with respect to σ, where ψ = ψ0,0,β (r, 0) and the energy is given in units of hω. The minimum is found for ? σ 2 = (β + 2π)/2π. The constants ?n,m are derived by putting the ansatz into the GPE (1), multiplying by ψ ? and integrating over space, i.e., 1 1 dr |?ψn,m,β |2 + r2 |ψn,m,β |2 + β|ψn,m,β |4 . 2 2 (9) The wave functions ψn,m,β (r, t) are then used to expand the vortex state, which is given by the functions describing the vortices multiplied by ψ0,0,β and a normalization factor. This factor is, as in the preceding sections, dropped unless otherwise stated. We have further assumed that the shape of the vortices does not change due to the increased interaction. Normally, in a strongly nonlinear condensate the size of a vortex is given by the coherence length ξ, for which we ?nd (in scaled units) ξ 2 = π/4β. However, for our trapped weakly interacting condensate this length scale is no longer useful, which gets especially apparent for a vanishing interaction β → 0, leading to ξ → ∞. Instead by using numerical calculations we ?nd that the vortices are still well described by the functions pq derived for β = 0. This is illustrated in Figs. 2(a) and 2(c), where the trajectories for a vortex dipole with the analytical pq for β = 0 are compared to those with numerically found pq for β = 1. The di?erence between the trajectories is negligible. In Figs. 2(b) and 2(d) we compare the vortex trajectories for the factor pq found for β = 1 and β = 2. Again, the trajectories are almost identical. This shows that a small perturbation in the shape of the vortices leaves the trajectories essentially una?ected as long as an initial condition described by Eq. (2) is used. We note that Eq. (2) only describes initially factorized ?n,m =

?4it

+ iy y 2 + e2it x2 + 2 ? 2 0

x3 + iyx2 + y 2 ? e2it x2 ? 2 ? 2 x (6) 0 .

√ For the special case x0 = 2, we √ ?nd as the ze√ ros of the wave function (0, 0), (? 2, 0), ( 2, 0), ( 2 ? 4 cos(2t) sin(2t), ? 2 ? 4 cos(2t) cos(2t)), and Al(? 2 ? 4 cos(2t) sin(2t), 2 ? 4 cos(2t) cos(2t)). though the initial state only contains three vortices, during the evolution additional vortices are created and annihilated again, so that at certain times there is a maximum of ?ve vortices present in the condensate. The whole evolution is periodic with a period of π, a property which will be lost for small interactions. For more details of the vortex dynamics in the ideal case we refer to the Appendix.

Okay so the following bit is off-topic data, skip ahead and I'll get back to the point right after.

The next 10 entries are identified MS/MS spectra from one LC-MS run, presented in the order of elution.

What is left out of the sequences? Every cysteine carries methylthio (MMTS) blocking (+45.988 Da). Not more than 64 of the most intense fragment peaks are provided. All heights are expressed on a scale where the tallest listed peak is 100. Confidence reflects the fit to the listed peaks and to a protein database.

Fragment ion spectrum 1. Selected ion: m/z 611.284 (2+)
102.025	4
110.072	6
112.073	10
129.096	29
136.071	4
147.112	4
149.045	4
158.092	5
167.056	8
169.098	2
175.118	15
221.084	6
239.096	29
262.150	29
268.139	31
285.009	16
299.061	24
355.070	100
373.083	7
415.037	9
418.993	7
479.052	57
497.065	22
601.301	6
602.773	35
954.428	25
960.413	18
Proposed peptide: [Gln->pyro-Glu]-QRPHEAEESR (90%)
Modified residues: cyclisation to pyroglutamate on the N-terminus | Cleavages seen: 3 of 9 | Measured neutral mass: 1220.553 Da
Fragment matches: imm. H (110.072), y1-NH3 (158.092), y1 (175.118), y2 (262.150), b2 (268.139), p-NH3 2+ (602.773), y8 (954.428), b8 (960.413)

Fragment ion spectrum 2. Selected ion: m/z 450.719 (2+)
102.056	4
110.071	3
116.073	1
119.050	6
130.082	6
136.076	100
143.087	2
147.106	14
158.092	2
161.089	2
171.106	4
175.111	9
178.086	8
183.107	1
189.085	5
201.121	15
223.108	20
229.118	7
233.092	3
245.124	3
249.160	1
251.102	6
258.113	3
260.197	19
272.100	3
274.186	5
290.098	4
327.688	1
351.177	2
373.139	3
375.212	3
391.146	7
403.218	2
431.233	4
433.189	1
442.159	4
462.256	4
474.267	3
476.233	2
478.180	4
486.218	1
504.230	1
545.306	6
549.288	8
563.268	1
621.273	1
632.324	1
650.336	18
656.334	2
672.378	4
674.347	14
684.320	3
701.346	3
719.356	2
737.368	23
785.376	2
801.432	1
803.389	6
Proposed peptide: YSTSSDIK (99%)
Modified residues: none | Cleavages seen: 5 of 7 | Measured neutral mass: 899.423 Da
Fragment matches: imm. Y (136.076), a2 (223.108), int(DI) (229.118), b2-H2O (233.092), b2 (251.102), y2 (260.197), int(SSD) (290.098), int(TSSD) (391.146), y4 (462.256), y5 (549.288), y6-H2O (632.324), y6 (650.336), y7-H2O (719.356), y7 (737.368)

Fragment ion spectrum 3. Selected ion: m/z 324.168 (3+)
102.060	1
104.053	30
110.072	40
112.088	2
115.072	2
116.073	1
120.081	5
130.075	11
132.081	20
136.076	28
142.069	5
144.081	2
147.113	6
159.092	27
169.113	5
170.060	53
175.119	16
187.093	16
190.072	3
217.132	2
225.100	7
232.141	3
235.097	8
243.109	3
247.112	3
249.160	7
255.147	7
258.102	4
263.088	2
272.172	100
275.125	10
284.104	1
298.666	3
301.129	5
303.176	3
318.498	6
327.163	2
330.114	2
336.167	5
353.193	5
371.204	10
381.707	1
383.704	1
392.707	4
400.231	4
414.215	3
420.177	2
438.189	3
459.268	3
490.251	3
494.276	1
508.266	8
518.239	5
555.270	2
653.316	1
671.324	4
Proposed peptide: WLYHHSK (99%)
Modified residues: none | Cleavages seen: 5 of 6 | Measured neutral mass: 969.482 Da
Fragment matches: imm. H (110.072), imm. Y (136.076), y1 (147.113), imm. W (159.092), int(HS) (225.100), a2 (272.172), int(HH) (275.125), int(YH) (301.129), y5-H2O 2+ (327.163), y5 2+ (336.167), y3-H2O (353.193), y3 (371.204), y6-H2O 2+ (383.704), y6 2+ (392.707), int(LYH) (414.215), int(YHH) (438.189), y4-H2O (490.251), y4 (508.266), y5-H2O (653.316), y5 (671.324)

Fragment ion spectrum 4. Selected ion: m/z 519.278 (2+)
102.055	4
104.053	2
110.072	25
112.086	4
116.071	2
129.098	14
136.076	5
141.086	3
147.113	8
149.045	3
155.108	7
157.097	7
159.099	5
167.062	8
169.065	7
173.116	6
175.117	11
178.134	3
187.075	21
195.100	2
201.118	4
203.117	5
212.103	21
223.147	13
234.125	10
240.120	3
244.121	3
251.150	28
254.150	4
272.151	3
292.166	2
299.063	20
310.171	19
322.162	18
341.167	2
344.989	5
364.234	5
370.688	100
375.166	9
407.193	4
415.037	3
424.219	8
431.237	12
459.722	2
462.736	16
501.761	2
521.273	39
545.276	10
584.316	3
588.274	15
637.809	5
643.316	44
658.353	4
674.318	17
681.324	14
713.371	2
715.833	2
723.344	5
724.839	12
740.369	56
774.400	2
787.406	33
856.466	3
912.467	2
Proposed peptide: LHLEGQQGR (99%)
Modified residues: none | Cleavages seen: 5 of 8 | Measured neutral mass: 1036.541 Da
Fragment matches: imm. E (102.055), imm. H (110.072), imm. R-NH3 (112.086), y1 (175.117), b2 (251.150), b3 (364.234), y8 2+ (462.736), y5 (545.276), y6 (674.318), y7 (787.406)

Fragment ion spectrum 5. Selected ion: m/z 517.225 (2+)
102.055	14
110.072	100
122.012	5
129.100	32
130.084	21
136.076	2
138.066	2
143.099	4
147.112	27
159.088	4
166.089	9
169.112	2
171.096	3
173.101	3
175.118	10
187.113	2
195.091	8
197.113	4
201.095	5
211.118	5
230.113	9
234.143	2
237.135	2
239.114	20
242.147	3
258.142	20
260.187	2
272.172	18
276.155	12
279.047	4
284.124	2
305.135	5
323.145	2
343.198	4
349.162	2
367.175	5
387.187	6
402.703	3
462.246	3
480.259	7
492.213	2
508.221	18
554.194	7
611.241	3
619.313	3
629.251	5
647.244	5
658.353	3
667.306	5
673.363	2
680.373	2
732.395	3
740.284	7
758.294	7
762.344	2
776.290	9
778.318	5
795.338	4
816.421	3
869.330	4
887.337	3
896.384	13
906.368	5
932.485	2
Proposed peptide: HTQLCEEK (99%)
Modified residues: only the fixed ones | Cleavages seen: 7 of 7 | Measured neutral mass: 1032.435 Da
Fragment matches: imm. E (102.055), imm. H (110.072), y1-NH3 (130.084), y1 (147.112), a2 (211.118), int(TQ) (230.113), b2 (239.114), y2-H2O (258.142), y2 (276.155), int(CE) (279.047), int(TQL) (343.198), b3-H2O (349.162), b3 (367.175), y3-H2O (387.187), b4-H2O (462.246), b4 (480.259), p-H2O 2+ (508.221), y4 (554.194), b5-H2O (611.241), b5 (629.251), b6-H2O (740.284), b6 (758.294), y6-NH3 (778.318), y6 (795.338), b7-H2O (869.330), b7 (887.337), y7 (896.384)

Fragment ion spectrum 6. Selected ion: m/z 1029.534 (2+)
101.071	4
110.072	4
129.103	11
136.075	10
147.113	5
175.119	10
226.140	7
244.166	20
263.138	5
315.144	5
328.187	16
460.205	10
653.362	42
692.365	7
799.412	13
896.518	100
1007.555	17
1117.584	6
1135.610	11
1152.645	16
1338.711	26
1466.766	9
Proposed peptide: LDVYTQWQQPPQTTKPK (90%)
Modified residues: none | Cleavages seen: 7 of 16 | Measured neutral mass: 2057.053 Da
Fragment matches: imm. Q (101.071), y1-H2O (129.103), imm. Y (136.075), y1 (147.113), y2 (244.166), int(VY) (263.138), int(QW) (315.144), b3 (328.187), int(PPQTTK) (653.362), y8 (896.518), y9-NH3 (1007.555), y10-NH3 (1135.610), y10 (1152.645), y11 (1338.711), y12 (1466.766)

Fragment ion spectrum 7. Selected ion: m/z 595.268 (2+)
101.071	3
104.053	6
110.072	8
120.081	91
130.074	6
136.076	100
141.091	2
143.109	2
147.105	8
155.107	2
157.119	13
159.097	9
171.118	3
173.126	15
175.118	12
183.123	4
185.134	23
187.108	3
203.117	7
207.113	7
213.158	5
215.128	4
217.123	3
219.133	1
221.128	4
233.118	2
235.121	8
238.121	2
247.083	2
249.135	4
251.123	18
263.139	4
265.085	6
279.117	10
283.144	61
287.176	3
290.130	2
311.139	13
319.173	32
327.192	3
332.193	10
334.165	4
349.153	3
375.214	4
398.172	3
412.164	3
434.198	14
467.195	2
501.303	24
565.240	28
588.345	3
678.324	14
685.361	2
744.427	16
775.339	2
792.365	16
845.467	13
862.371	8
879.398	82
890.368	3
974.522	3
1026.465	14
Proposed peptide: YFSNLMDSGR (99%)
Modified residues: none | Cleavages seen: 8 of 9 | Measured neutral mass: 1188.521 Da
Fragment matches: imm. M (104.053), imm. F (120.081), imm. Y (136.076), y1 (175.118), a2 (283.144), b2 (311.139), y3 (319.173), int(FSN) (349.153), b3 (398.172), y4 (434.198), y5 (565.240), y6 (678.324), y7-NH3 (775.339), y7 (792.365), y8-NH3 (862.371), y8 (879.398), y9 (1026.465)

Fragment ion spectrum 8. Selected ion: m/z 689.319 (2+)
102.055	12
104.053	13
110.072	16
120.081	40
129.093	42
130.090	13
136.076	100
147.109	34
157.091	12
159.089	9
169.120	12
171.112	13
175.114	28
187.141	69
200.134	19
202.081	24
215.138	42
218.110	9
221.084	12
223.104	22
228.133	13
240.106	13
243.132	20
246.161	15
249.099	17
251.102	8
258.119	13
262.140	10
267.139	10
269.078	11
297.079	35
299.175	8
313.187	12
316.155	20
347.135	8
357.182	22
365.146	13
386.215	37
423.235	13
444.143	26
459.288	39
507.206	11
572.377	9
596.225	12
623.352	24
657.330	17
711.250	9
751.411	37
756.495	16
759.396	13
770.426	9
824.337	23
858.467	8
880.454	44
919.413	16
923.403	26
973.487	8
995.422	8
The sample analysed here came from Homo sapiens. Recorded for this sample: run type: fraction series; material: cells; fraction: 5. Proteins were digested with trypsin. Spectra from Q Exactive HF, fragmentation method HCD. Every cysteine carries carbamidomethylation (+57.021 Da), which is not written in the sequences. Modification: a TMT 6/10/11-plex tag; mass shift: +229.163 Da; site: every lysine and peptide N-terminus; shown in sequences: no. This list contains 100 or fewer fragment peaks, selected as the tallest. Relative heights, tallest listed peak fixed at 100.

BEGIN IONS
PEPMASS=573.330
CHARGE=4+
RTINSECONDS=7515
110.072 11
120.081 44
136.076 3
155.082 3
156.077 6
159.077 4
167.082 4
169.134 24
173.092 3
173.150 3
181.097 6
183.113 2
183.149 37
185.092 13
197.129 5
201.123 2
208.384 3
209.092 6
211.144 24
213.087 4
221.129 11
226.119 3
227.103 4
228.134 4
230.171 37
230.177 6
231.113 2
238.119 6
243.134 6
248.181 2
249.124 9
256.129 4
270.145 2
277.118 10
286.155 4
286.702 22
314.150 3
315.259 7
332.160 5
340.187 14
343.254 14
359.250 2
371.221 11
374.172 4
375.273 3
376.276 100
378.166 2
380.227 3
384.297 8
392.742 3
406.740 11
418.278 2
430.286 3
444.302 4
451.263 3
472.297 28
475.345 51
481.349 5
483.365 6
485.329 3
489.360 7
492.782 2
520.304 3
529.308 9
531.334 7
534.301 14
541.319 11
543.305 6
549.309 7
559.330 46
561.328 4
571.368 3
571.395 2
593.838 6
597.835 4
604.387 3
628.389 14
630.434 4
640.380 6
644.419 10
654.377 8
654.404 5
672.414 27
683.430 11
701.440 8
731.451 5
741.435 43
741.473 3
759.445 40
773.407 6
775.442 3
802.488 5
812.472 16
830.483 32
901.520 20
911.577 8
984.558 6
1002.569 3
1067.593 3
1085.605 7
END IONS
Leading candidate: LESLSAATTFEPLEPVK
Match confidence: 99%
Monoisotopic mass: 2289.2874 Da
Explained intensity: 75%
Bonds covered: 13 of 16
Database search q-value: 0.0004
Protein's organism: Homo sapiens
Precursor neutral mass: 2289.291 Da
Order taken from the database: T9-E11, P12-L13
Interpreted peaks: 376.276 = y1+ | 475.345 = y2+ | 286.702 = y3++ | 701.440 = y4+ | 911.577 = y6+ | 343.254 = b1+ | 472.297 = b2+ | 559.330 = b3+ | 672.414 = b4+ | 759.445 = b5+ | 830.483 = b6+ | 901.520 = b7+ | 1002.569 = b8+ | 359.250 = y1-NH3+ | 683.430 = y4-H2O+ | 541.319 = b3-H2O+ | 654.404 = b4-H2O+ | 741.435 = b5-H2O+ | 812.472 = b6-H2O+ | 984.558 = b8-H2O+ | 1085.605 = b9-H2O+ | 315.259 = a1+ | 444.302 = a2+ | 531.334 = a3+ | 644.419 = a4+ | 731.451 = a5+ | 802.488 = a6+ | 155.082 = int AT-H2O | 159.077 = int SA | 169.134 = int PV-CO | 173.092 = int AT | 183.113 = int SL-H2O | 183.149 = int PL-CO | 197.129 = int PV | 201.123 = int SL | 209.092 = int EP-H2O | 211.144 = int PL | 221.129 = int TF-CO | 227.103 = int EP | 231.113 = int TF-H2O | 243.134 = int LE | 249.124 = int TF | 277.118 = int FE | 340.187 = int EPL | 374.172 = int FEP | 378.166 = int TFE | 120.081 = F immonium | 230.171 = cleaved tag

4

?0.04 ?0.05 ωp

2

2

1.00 0.95 0.90

(a) c(x0)

(b)

0 (a) ?2 ?2 2 0 ?2 (c) ?2

0 (b) ?2 ?2 2 0 ?2 (d) ?2

y

?0.06 ?0.07

0

2

0

2

0

1 β

2

?0.08 0

1 x0

2

FIG. 3: (Color online) (a) Precession frequency of a single vortex versus the interaction strength β. Stars show ωp for a di?erent initial distance of the vortex from the center, namely (from bottom to top) x0 = 0.1, 0.5, 1.0, 1.5, 2.0. The circles show the analytical result given in Eq. (13), lines are guides to the eye. (b) The coe?cients c(x0 ) for di?erent x0 , see text.

0 x 2

y

0 x

2

FIG. 2: (Color online) Comparison of vortex trajectories for di?erent initial states for a vortex dipole with initial x0 = 1 ((a) and (b)) and x0 = 0.5 ((c) and (d)). For x < 0 the trajectories for a vortex dipole with initial pq for β = 1 is shown, whereas for x > 0 the trajectories with initial pq for β = 0 ((a) and (c)) and β = 2 ((b) and (d)) are plotted. All trajectories are mirror symmetric to the axis where x = 0 (dashed line). The vortices were evolved for a time interval [0, 20] and a condensate with β = 1.

the precession frequency is given by (β + 8π) ωp = √ √ . 4 2π β + 2π (13)

vortices, which are not necessarily preferred as the initial states with a given number of vortices. Alternative states can be considered, and it has been shown that the dynamics for globally linked, that means nonfactorized, vortices can behave signi?cantly di?erent from the dynamics of factorized ones [32]. However, a full characterization of such states is beyond the scope of this paper and we therefore restrict our considerations to initial states described by Eq. (2).

A comparison with numerical results shown in Fig. 3(a) illustrates that the analytical result describes the trend of a decreasing precession frequency well, however, the numerical results show a clear dependence on the distance x0 of the vortex to the center of the trap, which is missing in the analytical formula. For small interaction β the behavior of the precession frequency can be assumed to be linear with β and follow the curve ωp = 1 + c(x0 )β. For the analytical formula we get cana (x0 ) = ?1/8π ≈ ?0.04, whereas the results from the numerics are shown in Fig. 3(b). A trend towards the analytical value is visible with increasing x0 . However, measuring the frequency for x0 > 2 will become increasingly di?cult due to the dilute condensate density for large distances.

B. Vortex pair

A.

Single vortex

For a single vortex initially located at (x0 , 0) the expansion into the solutions ψn,m,β yields φv (x, y, t) = e